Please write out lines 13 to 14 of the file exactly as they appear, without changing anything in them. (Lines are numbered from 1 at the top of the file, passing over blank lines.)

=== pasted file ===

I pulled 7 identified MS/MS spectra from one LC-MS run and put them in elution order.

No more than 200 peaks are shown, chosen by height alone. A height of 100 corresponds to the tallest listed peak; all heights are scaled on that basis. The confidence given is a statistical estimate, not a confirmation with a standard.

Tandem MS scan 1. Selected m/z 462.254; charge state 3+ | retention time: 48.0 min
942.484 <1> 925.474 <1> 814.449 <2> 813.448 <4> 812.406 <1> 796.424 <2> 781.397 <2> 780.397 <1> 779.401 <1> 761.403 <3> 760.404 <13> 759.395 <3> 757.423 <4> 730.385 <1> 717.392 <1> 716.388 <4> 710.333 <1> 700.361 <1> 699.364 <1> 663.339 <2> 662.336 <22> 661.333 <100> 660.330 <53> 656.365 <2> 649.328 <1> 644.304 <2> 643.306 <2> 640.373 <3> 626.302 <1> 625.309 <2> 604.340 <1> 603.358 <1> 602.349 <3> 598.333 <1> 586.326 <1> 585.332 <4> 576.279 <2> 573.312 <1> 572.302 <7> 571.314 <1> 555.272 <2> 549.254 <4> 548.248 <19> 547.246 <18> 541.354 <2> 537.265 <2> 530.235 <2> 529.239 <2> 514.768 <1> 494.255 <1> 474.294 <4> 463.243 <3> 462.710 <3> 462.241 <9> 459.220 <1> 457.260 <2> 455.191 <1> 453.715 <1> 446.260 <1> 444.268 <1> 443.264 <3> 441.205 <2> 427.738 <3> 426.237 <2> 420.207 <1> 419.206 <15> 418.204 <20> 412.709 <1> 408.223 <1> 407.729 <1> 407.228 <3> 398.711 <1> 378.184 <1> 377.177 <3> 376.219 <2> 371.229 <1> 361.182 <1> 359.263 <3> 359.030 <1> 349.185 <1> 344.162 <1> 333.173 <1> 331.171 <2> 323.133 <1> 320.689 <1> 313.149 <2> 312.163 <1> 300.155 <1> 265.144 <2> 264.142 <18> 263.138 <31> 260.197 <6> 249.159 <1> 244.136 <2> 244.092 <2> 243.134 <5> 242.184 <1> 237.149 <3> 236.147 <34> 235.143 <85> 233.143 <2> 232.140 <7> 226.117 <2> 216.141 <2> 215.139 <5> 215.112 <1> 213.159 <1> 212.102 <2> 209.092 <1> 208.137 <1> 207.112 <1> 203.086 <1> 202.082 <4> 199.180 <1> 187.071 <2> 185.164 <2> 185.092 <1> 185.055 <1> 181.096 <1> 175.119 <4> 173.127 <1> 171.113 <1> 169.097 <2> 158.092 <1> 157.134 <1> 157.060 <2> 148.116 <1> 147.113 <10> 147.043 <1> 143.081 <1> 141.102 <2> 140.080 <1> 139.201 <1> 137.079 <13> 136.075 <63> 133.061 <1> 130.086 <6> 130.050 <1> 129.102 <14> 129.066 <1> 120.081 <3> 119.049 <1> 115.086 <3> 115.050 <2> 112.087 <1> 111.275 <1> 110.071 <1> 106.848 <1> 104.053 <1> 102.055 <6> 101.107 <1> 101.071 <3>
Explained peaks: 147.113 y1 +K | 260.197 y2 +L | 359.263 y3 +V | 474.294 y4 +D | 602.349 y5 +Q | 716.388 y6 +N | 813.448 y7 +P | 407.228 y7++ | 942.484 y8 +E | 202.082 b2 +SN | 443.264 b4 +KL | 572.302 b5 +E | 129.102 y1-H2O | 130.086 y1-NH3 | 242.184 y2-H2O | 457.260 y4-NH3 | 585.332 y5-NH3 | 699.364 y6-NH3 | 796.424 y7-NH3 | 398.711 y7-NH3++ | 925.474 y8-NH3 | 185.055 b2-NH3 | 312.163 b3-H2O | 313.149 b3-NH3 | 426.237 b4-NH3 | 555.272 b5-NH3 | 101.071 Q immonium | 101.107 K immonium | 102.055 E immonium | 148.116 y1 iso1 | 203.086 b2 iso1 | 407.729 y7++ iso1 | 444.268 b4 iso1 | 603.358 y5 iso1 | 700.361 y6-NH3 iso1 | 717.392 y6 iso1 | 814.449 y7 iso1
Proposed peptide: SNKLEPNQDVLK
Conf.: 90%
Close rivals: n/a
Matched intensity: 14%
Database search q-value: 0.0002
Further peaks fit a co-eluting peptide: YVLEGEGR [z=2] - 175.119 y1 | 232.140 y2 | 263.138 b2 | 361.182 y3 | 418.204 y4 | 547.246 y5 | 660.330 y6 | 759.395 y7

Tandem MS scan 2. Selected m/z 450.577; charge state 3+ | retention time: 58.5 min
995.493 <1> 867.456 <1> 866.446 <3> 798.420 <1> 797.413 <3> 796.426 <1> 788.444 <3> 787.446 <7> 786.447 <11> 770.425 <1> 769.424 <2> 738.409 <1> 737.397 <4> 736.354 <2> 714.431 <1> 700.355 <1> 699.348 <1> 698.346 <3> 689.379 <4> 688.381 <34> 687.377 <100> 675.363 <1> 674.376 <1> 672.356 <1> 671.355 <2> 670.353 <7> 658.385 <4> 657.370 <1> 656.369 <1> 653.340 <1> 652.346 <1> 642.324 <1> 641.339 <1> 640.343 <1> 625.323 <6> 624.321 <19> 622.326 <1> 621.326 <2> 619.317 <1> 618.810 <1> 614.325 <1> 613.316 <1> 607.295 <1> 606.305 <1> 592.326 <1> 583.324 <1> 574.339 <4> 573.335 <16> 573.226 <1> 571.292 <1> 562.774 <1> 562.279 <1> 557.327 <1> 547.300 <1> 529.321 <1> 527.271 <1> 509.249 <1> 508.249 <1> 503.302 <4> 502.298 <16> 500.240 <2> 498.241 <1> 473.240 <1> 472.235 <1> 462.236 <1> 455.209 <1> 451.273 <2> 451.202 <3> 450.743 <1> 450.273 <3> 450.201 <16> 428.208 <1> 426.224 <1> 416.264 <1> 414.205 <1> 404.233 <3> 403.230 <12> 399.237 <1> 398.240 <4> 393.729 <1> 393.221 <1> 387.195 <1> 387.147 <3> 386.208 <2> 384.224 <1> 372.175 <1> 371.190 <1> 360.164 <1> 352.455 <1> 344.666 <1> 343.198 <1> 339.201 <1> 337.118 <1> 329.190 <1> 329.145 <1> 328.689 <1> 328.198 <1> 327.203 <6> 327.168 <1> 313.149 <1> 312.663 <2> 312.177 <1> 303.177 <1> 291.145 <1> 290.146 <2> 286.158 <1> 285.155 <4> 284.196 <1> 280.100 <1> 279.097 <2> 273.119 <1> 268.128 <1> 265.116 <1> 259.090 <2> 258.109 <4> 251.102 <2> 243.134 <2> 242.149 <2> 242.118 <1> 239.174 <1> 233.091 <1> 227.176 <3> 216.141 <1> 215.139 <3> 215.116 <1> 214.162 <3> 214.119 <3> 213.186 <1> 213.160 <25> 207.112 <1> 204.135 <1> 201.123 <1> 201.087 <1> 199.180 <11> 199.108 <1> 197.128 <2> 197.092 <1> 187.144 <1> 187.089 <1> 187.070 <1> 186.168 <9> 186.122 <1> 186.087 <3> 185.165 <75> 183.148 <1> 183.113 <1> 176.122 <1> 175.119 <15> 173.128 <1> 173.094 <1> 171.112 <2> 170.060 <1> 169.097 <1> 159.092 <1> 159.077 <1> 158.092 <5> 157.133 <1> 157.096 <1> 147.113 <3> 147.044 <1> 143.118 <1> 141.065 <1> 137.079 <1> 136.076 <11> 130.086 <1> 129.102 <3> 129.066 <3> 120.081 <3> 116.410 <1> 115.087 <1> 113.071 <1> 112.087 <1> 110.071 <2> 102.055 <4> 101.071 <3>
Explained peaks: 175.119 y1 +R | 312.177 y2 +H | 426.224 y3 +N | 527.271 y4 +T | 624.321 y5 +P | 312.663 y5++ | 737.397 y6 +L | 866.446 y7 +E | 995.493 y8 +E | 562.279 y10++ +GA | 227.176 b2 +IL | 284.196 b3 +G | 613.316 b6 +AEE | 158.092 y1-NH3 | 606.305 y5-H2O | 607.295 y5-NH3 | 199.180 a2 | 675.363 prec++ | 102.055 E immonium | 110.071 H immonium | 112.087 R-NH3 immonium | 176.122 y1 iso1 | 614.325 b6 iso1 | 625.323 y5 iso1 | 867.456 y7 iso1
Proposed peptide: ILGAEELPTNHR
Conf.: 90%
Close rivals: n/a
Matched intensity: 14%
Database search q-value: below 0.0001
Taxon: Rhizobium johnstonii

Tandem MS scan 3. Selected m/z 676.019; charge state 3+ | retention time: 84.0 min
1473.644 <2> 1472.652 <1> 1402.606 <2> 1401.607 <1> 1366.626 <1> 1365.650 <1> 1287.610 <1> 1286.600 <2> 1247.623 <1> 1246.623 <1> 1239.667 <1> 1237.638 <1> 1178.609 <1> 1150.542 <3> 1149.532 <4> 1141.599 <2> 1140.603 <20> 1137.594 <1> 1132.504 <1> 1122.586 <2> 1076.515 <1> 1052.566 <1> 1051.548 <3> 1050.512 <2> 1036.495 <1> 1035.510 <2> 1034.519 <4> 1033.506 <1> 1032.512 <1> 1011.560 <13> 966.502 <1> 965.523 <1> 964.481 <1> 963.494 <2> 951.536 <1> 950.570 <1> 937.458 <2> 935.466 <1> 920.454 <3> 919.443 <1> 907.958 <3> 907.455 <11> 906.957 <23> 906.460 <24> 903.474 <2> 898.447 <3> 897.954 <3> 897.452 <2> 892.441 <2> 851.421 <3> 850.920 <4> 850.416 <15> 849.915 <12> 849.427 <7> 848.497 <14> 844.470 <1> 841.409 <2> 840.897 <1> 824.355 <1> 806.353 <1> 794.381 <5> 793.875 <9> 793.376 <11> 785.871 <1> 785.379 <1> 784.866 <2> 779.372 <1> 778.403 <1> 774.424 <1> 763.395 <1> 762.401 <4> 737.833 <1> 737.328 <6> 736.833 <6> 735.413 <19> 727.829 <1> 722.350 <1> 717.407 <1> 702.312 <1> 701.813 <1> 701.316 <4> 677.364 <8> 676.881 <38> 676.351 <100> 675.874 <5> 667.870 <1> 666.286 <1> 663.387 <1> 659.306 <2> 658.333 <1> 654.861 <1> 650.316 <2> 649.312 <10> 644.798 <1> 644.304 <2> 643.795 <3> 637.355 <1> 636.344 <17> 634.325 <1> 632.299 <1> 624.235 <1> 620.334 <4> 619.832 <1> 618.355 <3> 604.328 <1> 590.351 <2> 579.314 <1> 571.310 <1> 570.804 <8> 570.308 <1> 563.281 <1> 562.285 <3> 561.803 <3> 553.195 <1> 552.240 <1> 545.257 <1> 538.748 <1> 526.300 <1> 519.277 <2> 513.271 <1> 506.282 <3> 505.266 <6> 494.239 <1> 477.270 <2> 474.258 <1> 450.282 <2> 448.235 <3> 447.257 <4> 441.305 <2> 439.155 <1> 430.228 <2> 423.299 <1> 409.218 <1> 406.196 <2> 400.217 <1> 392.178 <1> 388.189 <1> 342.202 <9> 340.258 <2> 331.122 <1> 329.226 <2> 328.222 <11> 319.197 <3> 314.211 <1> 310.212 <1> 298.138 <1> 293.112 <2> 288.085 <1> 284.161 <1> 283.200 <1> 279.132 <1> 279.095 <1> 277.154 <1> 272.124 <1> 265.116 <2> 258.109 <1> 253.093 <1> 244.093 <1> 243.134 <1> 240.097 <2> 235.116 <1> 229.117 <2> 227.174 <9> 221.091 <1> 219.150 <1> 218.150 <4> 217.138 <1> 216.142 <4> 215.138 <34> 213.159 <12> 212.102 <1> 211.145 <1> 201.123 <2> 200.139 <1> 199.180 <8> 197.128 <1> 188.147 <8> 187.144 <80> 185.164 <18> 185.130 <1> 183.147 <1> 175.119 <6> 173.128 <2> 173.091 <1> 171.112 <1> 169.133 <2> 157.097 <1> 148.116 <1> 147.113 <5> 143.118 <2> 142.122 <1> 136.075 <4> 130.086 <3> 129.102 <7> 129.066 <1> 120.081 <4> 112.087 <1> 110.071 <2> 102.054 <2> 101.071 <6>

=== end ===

995.493 <1> 867.456 <1> 866.446 <3> 798.420 <1> 797.413 <3> 796.426 <1> 788.444 <3> 787.446 <7> 786.447 <11> 770.425 <1> 769.424 <2> 738.409 <1> 737.397 <4> 736.354 <2> 714.431 <1> 700.355 <1> 699.348 <1> 698.346 <3> 689.379 <4> 688.381 <34> 687.377 <100> 675.363 <1> 674.376 <1> 672.356 <1> 671.355 <2> 670.353 <7> 658.385 <4> 657.370 <1> 656.369 <1> 653.340 <1> 652.346 <1> 642.324 <1> 641.339 <1> 640.343 <1> 625.323 <6> 624.321 <19> 622.326 <1> 621.326 <2> 619.317 <1> 618.810 <1> 614.325 <1> 613.316 <1> 607.295 <1> 606.305 <1> 592.326 <1> 583.324 <1> 574.339 <4> 573.335 <16> 573.226 <1> 571.292 <1> 562.774 <1> 562.279 <1> 557.327 <1> 547.300 <1> 529.321 <1> 527.271 <1> 509.249 <1> 508.249 <1> 503.302 <4> 502.298 <16> 500.240 <2> 498.241 <1> 473.240 <1> 472.235 <1> 462.236 <1> 455.209 <1> 451.273 <2> 451.202 <3> 450.743 <1> 450.273 <3> 450.201 <16> 428.208 <1> 426.224 <1> 416.264 <1> 414.205 <1> 404.233 <3> 403.230 <12> 399.237 <1> 398.240 <4> 393.729 <1> 393.221 <1> 387.195 <1> 387.147 <3> 386.208 <2> 384.224 <1> 372.175 <1> 371.190 <1> 360.164 <1> 352.455 <1> 344.666 <1> 343.198 <1> 339.201 <1> 337.118 <1> 329.190 <1> 329.145 <1> 328.689 <1> 328.198 <1> 327.203 <6> 327.168 <1> 313.149 <1> 312.663 <2> 312.177 <1> 303.177 <1> 291.145 <1> 290.146 <2> 286.158 <1> 285.155 <4> 284.196 <1> 280.100 <1> 279.097 <2> 273.119 <1> 268.128 <1> 265.116 <1> 259.090 <2> 258.109 <4> 251.102 <2> 243.134 <2> 242.149 <2> 242.118 <1> 239.174 <1> 233.091 <1> 227.176 <3> 216.141 <1> 215.139 <3> 215.116 <1> 214.162 <3> 214.119 <3> 213.186 <1> 213.160 <25> 207.112 <1> 204.135 <1> 201.123 <1> 201.087 <1> 199.180 <11> 199.108 <1> 197.128 <2> 197.092 <1> 187.144 <1> 187.089 <1> 187.070 <1> 186.168 <9> 186.122 <1> 186.087 <3> 185.165 <75> 183.148 <1> 183.113 <1> 176.122 <1> 175.119 <15> 173.128 <1> 173.094 <1> 171.112 <2> 170.060 <1> 169.097 <1> 159.092 <1> 159.077 <1> 158.092 <5> 157.133 <1> 157.096 <1> 147.113 <3> 147.044 <1> 143.118 <1> 141.065 <1> 137.079 <1> 136.076 <11> 130.086 <1> 129.102 <3> 129.066 <3> 120.081 <3> 116.410 <1> 115.087 <1> 113.071 <1> 112.087 <1> 110.071 <2> 102.055 <4> 101.071 <3>
Explained peaks: 175.119 y1 +R | 312.177 y2 +H | 426.224 y3 +N | 527.271 y4 +T | 624.321 y5 +P | 312.663 y5++ | 737.397 y6 +L | 866.446 y7 +E | 995.493 y8 +E | 562.279 y10++ +GA | 227.176 b2 +IL | 284.196 b3 +G | 613.316 b6 +AEE | 158.092 y1-NH3 | 606.305 y5-H2O | 607.295 y5-NH3 | 199.180 a2 | 675.363 prec++ | 102.055 E immonium | 110.071 H immonium | 112.087 R-NH3 immonium | 176.122 y1 iso1 | 614.325 b6 iso1 | 625.323 y5 iso1 | 867.456 y7 iso1